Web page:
Zend Framework is a good foundation for everything and can be used also as just a library of various functions. It is also the closest thing to be an “official” PHP framework so there are a lot of developers who know how to use it. It is, however, not a framework you would use to prototype something very quickly.
There are several frameworks that could be used as a quick RAD (Rapid Application Development) tools.
A good example is CakePHP, which is a very popular framework. Fairly easy to learn. It has a lot of sensible defaults and naming conventions that make your life much easier, but which you can override.
I was pretty skeptical about the viability of the CakePHP project since some of the core developers have left in 2009 to form the Lithium Framework. However it got particular boost with the development release of CakePHP 2.0 which will address a number of issues developers had with the original CakePHP. Overall, this should be an interesting framework to watch.
Another one in this category is CodeIgniter and it’s another reincarnation called Kohana (which was initially started as a CodeIgniter port to PHP 5, but grew up significantly since than) — these are pretty solid development frameworks and quite popular ones, so I would recommend to take a look at one of those.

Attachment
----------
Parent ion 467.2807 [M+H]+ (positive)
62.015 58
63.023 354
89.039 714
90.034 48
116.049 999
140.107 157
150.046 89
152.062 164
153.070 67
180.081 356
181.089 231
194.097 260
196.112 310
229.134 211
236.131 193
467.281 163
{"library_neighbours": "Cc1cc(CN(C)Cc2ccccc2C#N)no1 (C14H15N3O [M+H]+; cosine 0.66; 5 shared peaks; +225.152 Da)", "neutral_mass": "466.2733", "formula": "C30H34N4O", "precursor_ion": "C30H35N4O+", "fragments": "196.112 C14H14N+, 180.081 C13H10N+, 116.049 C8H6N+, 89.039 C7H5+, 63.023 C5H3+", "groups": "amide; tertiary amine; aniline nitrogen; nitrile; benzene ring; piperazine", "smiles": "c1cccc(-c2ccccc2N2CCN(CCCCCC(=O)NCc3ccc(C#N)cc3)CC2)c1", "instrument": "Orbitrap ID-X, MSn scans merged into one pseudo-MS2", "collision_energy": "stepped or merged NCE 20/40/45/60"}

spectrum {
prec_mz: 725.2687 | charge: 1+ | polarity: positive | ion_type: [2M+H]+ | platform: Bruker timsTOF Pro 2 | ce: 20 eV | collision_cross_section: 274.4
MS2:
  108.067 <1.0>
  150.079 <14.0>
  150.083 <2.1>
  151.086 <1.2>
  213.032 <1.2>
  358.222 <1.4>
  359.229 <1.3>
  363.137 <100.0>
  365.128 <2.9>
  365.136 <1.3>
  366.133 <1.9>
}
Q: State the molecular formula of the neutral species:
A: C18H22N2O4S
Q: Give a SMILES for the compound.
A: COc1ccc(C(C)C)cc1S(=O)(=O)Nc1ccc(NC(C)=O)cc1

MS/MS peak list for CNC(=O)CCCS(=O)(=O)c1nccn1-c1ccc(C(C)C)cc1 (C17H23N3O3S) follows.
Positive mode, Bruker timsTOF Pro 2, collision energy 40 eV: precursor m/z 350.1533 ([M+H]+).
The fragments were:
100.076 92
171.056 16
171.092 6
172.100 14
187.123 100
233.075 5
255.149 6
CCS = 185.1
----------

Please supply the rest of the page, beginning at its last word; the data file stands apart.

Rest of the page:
There is also increasingly popular Yii framework, which is also good for development of dynamic, AJAX heavy applications.
Than there are bigger frameworks designed for more advanced professionals offering a lot of functionality but with a steeper learning curve.
Good example in this category is Symfony — very popular and generally well build one. They are relaunching it as Symfony2 — completely rewritten for PHP 5.3. Symfony also promotes heavily usage of the Doctrine ORM for data access (actually they also release Doctrine2 for PHP 5.3). Alternatively it also allows you to use another ORM called Propel.
Another emerging framework in this category is called Lithium Framework — also written exclusively for PHP 5.3. This one is made by the original developers of CakePHP, who decided to start the newer more advanced framework from the scratch. Lithium uses heavily the new features in PHP 5.3, including namespaces, closures and late static binding and look very interesting from the design perspective. I definitely recommend to at least look at this one, even if to learn a thing or two about good coding style. It also has it’s own database abstraction layer similar to ActiveRecord.
All of the frameworks listed have MVC, templating and database abstraction layer (either internal or use the widely accepted ORM systems like Doctrine or Propel.)
Most of them based on the standard PDO (PHP Database Object) library that comes with PHP. BTW, even if you do not use any of the frameworks, it is generally a good practice to use PDO for database access as it is improves the readability and portability of your code with fairly modest overhead.